§ 58. Captain PETER MACDONALD
asked the Secretary of State for India if he has any further information regarding the campaign of civil disobedience in India; and what action the Indian Government proposes to take to deal with the situation?
§ The SECRETARY of STATE for INDIA (Mr. Wedgwood Benn)
I would ask the hon. and gallant Member to await the reply which I am about to give to a question of which the Leader of the Opposition has given me private notice.
§ Mr. STANLEY BALDWIN
(by Private Notice) asked the Secretary of State for India whether he can make a statement with regard to the position in India?
§ Mr. BENN
In respect of the day-to-day developments of the civil disobedience campaign, there is little that I can add, in the form of an answer to a question, 31 to the full and, on the whole, accurate reports which have appeared in the Press.
On the day the House rose, there were reports in the Press of a serious disturbance at Karachi, when, during the trial of six of the principal leaders of the movement in Sind, a disorderly crowd broke into the Magistrate's Court. The police were forced to fire before the crowd could be brought under control. The situation was, however, restored the same day.
Since the House rose on 17th April, there have been two particularly serious outbreaks of disorder, the first at Chittagong, on the 18th, and the other at Peshawar, on the 23rd. That at Chittagong was the work of the Bengal anarchical associations. Its immediate reactions were dealt with by the promulgation on the next day, 19th April, of an Ordinance re-enacting those provisions of the Bengal Criminal Law Amendment Act which had been repealed on the 1st April. The Peshawar outbreak was the corollary to the arrest of 11 local Congress leaders. There is nothing that I can add to the Government of India's communiqué on this subject published in this morning's papers here. In to-day's papers also there is a report of a disturbance on Sunday in Madras City, where the police were forced to fire on the crowd. I have as yet received no official report of this affair.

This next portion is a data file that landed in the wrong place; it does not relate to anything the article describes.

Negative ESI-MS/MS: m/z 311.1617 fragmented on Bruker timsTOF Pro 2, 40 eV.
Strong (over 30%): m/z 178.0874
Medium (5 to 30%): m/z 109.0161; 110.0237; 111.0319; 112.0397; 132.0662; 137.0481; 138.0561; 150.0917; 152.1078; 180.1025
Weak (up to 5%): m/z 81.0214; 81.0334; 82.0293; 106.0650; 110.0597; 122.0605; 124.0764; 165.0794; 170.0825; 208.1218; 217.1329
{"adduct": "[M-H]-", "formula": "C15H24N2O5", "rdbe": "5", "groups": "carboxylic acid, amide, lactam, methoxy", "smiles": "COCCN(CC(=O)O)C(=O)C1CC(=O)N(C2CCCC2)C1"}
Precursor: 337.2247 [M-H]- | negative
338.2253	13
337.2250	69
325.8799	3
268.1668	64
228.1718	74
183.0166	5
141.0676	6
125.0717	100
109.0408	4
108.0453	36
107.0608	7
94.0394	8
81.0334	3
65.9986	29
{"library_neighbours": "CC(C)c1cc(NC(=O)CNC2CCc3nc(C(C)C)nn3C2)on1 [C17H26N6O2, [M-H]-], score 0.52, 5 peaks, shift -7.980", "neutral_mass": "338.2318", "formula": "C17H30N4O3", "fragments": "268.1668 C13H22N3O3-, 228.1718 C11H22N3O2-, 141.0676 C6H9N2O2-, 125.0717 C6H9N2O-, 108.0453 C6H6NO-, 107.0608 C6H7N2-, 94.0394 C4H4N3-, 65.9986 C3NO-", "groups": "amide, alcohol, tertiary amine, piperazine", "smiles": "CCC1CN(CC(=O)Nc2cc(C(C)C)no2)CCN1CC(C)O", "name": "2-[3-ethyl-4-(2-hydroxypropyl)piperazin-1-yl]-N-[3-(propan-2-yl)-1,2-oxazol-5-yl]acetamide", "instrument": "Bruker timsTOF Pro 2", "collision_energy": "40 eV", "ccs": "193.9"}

On the 27th April, the Governor-General promulgated, as an emergency measure, an Ordinance re-enacting with some modifications the Press Act of 1910, which was repealed in 1922. The reasons for this action, in which I concurred, were fully explained in Lord Irwin's statement published yesterday.
I fear I can make at present no further statement as to the situation, which is engaging the constant attention of His Majesty's Government and the Government of India.
Can the right hon. Gentleman see his way to publish, either as a White Paper or in some other way, the re-enacted Press Act of 1910, together with the amendments or additions which have been made by the Viceroy, because the account given in 32 the Press is hardly enough to enable one to form a clear understanding of what exactly has been done?